My nature leads me to seek out and love things that are well ordered, fleeing the
confusion that is as foreign and hostile to me as is the light to deepest darkness.
He had written this to a friend in Paris in 1642. His popularity increased to international status and was well revered. In 1643 we hear him first complain of his trembling hand (Hibbard, 24) that later in his life so greatly affected him that he could hardly write let alone paint. Poussin was compared with the great Raphel. Duc de Chevreuse stated:
The most illustrious painter of all times, equaling Raphel in drawing and surpassing him in history and composition (Hibbard, 24).
By the 1660s, Poussin had aged considerably; he had all but ceased painting and lived more and more like a stoic philosopher (Hibbard, 25). His wife passed away in late 1664, having bore no children to Poussin, he sank into depression and feeling older. A month after the death of his wife, Anne-Marie, he wrote Chantelou:
When I needed her most she left me, full of years, paralytic, wracked by all kinds of infirmities, a stranger and without friends(Hibbard, 25)
Six months after the death of his wife Poussin himself passed away. Jean Dughet, his father-in-law, wrote:
Your Highness has doubtless heard of the death of the famous M. Poussin, or rather, of painting itself.(Hibbard, 25)
Poussin painted two versions of this painting one hangs at the Metropolitan Museum in New York and the other hangs in the Louvre. No one is sure which of the two were painted first. Blunt dates the Louvre version 1635 and the New York one 1637. Both paintings seem to have been painted at two different periods; though they have similar dimensions, they differ in conception as well as in execution. The Metropolitan Museum version is barer, conforming more to the classical ideal, it has fewer figures than the Louvre version, and its composition is very close to Giovanni da Bologna. On the other hand the Louvre version which seems to be more a baroque, is in fact more complex in composition, and is more freely executed within a more rigorous formulation (Arikha, 12). Painted for the Cardinal Aluigi Omodei, he proposed it for sale in 1655. Sent from Rome to Louis XIV in 1865, along with The Triumph of Flora (Louvre), which also belonged to the Cardinal Omodei. Their whereabouts from 1655 to 1865 are unknown, but it is said to have been in the collection of the Cardinal Omodei all his life.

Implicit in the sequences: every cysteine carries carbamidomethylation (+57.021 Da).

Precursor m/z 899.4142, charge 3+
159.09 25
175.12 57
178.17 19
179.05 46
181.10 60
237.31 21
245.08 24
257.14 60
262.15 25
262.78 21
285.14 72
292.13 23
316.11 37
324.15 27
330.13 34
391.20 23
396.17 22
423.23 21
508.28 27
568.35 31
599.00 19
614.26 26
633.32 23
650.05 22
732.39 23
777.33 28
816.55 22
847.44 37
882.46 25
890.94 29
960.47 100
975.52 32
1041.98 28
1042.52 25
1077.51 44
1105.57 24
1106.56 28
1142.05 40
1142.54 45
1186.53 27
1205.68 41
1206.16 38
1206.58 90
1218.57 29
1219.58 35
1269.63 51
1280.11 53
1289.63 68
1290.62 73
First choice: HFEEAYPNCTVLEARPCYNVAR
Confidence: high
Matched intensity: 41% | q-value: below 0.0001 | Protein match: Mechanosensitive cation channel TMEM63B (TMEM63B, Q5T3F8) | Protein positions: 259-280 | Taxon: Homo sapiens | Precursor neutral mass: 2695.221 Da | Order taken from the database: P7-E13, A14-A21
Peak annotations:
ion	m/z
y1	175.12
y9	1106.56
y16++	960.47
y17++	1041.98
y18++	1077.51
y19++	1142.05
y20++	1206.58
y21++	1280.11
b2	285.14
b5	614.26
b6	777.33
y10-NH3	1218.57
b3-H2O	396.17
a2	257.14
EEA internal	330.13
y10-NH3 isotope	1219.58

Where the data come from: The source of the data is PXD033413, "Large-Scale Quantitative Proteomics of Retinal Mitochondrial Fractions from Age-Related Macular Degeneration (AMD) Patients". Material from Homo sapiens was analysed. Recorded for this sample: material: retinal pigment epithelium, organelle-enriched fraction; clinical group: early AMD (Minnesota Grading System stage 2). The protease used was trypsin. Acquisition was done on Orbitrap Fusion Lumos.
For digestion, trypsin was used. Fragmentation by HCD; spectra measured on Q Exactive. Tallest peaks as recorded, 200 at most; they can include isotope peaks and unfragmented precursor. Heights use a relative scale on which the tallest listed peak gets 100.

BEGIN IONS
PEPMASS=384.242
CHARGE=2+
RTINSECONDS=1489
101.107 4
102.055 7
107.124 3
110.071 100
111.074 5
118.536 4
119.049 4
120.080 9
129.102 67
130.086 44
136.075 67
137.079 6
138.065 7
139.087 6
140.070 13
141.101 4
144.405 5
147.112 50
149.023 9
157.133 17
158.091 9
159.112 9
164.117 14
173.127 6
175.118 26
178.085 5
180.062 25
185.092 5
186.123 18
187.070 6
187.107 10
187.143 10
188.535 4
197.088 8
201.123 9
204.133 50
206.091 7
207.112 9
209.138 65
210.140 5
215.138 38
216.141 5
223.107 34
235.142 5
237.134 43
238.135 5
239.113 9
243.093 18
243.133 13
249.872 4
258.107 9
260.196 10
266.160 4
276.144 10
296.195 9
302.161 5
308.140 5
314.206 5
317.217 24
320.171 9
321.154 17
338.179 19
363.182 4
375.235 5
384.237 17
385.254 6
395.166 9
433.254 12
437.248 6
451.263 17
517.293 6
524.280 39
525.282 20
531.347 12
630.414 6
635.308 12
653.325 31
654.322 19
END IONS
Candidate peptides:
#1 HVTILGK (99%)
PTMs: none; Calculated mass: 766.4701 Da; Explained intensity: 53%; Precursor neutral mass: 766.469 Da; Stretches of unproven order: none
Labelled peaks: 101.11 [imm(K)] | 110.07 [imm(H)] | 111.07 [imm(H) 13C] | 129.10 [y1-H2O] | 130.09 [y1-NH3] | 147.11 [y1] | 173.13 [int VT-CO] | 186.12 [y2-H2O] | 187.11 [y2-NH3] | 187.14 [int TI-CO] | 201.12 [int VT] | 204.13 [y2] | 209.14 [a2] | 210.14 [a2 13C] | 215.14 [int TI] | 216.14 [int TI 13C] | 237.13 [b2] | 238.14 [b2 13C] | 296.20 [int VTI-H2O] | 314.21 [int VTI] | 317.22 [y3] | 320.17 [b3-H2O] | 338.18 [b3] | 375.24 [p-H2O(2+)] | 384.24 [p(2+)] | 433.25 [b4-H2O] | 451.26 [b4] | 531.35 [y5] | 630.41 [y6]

The abducted Sabine women became the mothers of the Roman patricians; this crime became a heroic act for the Romans. The theme of the abduction of the Sabines, widespread during the Roman Empire, disappeared during the Middle Ages and reappeared during the XVth century. Among the painters who painted this heroic act of the Romans were: Jacopo del Sellaio, Bartolomeo di Giovanni, Antonio Avelino, and Amico Aspertini (Arikha, 15). Poussin gathered information from many different sources. He combined the texts of Livy, Plutarch, and of Virgils description of the rape of the sabines women (Arikha, 15). Each point in this painting has its retort; each forms its own rhyme. For instance the couple on the left rhymes with the couple running on the right of the painting. The group formed by Romulus on the tribune rhymes with the group on the balcony in the upper right hand corner of the painting. The old women kneeling rhymes with the old women sitting. As in a poem everything in this painting rhymes.
This painting was commissioned by a man that Poussin knew very little about, his name was Nicolas Hennequin (Master of the Royal Hunt). To this day we know little about Nicolas Hennequin and what association he had with Nicolas Poussin. It is said that Poussin for part of the composition relied on several different sources. One of these sources for the central section was the ancient Aldobrandini Wedding Roman fresco. This connection with an antique work of art shows Poussin’s love for the past and his love for the country he lived in.
This painting is clearly an act of homage by Poussin to the painters of the High Renaissance. The Holy Family on the Steps has a pyramid like affect with the central figures. This is believed to have come from Poussin’s study of The Canigiani Holy Family, Raphael; Holy Family with Saints, Palma Vecchio; Doni Tondo, Michelangelo; and Madonna and Child with St. Anne, Leonardo (Hibbard, 51). From studying these painting you see that Poussin choose a broader based triangle for his group and a lower point of view. The closest association to Poussins triangular composition seems to be found in the works of Palma and Titian, although they are far looser in their groupings than those of Poussin. Poussin is the most geometric (Hibbard, 51). The tilt in the Madonnas head and her relationship to the upper body of the Christ Child is similar to the so-called Madonna of the Fish, by Raphael. Poussin would have surely have seen this in the Neapolitan church of San Domenico before its removal around 1638 (Hibbard, 53).